Uh-oh … shame on me … I forgot all about you. Well, not really, but I’ve been what you might call a little distracted. Who knew that falling in love would both give clarity and focus to some things and turn right around and take it away from others? Apparently I’d forgotten about all the fall out when you fall in. Even Remy is feeling slighted. Please to forgive!
And, oh yeah … Dear October, Hurry up and get here already. It’s just too hot for comfort.
The conga drums came to live on my street. In my living room. They promptly made themselves at home.
My neighbors have not complained yet, which I’m taking as a good sign that I can continue my thrumming and thumping to my hearts content.
Now I just need to find a good teacher.
Define busy. Some days I’m not sure there are enough hours to go along with all the things I honestly intend to do.
Crossed off the list since May 23, the last time I was here = a treasured evening with two dear friends at Magnolia Grill before they closed + ten days at Sunset Beach with the wacky Williams cousins + a book reading by Robert Goolrick (one of my favorite authors) at Flyleaf Books + Stray Dogs Howlin’ jammin’ at The Blue Note Grill + Johnny Winter at The ArtsCenter + a biker bar adventure in Richmond + Bro’ T. Holla at The ArtsCenter + SideDish interviews with Mel Melton & Joe Taylor (Papa Mojo’s Roadhouse), Mickey Maloney & Marshall Smith (Glasshalfull), Jimmy Crippen (Fire in the Triangle), Susanna Reich (Minette’s Feast), and Dick Barrows (Kitchen) + The WEEKLY interviews with Rod Argent (The Zombies & Argent) and Paul Barrere (Little Feat) + make that two biker bar adventures in Richmond = me worn out just typing all that.
What’s Your Name? Who’s Your Daddy?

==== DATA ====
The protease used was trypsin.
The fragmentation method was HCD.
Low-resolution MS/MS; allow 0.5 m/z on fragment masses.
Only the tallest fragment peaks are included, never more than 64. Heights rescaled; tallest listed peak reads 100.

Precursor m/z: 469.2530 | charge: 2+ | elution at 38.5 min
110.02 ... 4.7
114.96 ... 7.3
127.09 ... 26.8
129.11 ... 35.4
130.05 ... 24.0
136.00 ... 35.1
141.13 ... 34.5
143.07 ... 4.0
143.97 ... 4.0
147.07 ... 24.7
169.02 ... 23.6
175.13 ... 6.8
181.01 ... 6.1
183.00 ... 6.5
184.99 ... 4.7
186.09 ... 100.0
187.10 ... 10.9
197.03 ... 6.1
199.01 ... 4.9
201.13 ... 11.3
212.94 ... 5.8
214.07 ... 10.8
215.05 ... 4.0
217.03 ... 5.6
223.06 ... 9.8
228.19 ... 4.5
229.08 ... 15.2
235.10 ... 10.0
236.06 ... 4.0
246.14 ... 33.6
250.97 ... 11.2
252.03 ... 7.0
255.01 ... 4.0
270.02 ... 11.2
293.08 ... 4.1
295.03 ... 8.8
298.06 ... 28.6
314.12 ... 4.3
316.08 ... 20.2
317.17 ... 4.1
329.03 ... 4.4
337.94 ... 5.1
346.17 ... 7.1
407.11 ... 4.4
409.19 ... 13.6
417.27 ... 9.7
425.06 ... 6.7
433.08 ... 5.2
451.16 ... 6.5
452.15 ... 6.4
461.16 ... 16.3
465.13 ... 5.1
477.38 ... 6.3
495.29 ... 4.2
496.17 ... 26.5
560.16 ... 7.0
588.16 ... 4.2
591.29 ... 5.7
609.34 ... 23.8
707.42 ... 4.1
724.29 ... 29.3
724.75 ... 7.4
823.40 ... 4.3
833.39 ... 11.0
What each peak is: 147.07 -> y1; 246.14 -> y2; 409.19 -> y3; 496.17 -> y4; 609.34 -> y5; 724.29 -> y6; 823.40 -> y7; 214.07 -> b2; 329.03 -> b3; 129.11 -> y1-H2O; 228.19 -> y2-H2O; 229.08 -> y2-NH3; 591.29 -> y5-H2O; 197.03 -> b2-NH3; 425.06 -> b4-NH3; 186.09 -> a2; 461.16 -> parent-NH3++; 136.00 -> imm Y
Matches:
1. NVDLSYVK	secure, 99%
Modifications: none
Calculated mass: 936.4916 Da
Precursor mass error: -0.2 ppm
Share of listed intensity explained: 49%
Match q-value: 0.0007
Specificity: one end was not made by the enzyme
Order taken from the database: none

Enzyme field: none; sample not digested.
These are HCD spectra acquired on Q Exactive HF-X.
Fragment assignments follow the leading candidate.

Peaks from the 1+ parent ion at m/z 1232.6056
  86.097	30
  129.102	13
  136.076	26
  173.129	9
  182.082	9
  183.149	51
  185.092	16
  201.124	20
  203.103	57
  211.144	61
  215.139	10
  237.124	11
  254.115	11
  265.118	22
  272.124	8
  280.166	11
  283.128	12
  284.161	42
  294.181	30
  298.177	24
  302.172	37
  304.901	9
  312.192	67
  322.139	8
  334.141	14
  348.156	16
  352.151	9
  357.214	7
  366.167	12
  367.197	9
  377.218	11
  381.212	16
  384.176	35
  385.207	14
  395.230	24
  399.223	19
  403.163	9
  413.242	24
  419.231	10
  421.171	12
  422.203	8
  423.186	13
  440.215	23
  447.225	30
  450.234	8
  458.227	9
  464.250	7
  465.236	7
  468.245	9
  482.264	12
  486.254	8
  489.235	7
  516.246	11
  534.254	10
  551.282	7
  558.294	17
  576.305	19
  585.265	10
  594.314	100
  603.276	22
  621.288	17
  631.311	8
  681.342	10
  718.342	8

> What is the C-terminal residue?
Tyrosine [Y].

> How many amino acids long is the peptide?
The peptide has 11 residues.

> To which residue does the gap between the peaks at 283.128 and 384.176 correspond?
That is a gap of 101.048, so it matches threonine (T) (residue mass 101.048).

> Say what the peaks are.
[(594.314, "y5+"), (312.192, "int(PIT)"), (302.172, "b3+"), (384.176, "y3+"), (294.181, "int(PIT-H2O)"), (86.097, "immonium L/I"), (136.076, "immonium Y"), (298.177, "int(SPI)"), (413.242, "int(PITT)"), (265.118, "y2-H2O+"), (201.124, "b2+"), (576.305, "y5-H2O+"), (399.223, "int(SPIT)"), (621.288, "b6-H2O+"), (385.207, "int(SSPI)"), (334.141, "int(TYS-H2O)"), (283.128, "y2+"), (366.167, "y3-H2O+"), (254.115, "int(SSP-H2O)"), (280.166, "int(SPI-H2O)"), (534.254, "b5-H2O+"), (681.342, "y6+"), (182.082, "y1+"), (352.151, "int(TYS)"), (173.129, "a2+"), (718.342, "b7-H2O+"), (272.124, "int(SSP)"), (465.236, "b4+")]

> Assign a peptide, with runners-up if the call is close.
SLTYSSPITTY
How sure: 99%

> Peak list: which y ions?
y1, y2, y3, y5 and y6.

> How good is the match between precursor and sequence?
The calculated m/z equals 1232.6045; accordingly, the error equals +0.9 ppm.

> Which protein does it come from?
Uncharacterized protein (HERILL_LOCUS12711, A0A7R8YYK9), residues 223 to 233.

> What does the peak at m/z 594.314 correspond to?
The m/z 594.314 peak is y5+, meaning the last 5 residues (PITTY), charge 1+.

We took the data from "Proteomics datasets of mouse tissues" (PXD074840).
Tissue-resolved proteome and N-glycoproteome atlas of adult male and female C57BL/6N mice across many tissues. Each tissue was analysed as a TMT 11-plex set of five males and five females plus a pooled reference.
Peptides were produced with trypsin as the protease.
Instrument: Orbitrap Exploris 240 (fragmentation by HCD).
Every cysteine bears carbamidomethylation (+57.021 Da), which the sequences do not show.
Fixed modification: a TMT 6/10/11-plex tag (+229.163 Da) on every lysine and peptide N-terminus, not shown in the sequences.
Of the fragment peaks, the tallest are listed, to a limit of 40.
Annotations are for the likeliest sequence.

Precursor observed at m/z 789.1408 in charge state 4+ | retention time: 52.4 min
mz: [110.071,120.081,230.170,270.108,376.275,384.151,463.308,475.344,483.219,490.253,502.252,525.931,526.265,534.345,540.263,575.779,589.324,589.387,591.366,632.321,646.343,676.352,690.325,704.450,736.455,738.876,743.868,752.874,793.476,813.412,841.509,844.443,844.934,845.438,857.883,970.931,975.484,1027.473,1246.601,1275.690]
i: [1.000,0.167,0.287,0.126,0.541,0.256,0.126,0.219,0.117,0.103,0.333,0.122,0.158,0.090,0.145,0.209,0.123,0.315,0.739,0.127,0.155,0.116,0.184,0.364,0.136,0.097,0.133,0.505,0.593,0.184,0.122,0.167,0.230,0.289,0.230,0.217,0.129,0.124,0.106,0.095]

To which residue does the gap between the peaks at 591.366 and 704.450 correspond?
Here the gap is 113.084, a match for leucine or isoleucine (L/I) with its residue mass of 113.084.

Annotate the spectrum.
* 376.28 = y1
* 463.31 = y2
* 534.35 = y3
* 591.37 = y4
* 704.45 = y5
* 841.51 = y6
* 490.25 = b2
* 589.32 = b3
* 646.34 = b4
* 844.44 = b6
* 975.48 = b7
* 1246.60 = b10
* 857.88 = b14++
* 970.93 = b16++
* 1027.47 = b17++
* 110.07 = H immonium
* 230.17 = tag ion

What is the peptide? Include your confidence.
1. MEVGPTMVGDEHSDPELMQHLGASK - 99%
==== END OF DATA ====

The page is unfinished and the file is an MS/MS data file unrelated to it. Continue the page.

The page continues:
I fell for the British invasion hard. Like a rock. I couldn’t get enough and couldn’t spend my allowance fast enough on 45’s at The Record Bar on Henderson Street in Chapel Hill.
The Animals. The Yardbirds. Them. The Kinks. The Zombies. I first saw The Zombies in the cult classic film Bunny Lake is Missing (1965). Filmed in black and white AND in widescreen, it was gritty film noir at its most psychologically thrilling. There’s a scene in a London pub, all of about 1 minute long, where The Zombies are playing Just Out of Reach in the background. I walked out of the Varsity Theater and went straight to The Record Bar. Time of the Season and House of the Rising Sun were two of the first songs I loaded on my IPOD. I still crank them up a little louder when they shuffle past and am instantly transported back in time.
Breathe In/Breathe Out, released in 2011, is just a beautiful collaboration musically and vocally. No, these are not the raw, spare Zombies songs of the 60’s that made dramatic use of today’s equivalent of “white space” … pauses full of meaning and longing followed by the almost religious chording from a Hammond B3. Instead it’s like a giant warm hug from an old friend. The musical talent is still superb; the vocals fluid and touching. In an era where too many of my favorite singers on this side of sixty have started to deliver barely recognizable vocals, Colin Blunstone and Rod Argent still have it. A Moment in Time and I Do Believe are my favorites …but then I have a weakness for soaring piano. Each listen I hear something new and wonderful.
Given the chance to interview one of the original members, keyboard player Rod Argent (also front man for Argent 1968-1976), made me giddy like a little school girl. He was open, amusing, and charming, and it took little to send him off in various directions with a true story about this or that. Whether it was the visit the band made to Graceland to find Elvis, working with Director Otto Preminger on Bunny Lake is Missing, or the 2008 live London performance of their classic Odessey & Oracle when it was performed in it’s entirety for the very first time.
CLICK TO READ THE ENTIRE Q&A WITH ROD ARGENT
More to come. SunJam 2012 is this weekend and I’ve got resting up to do.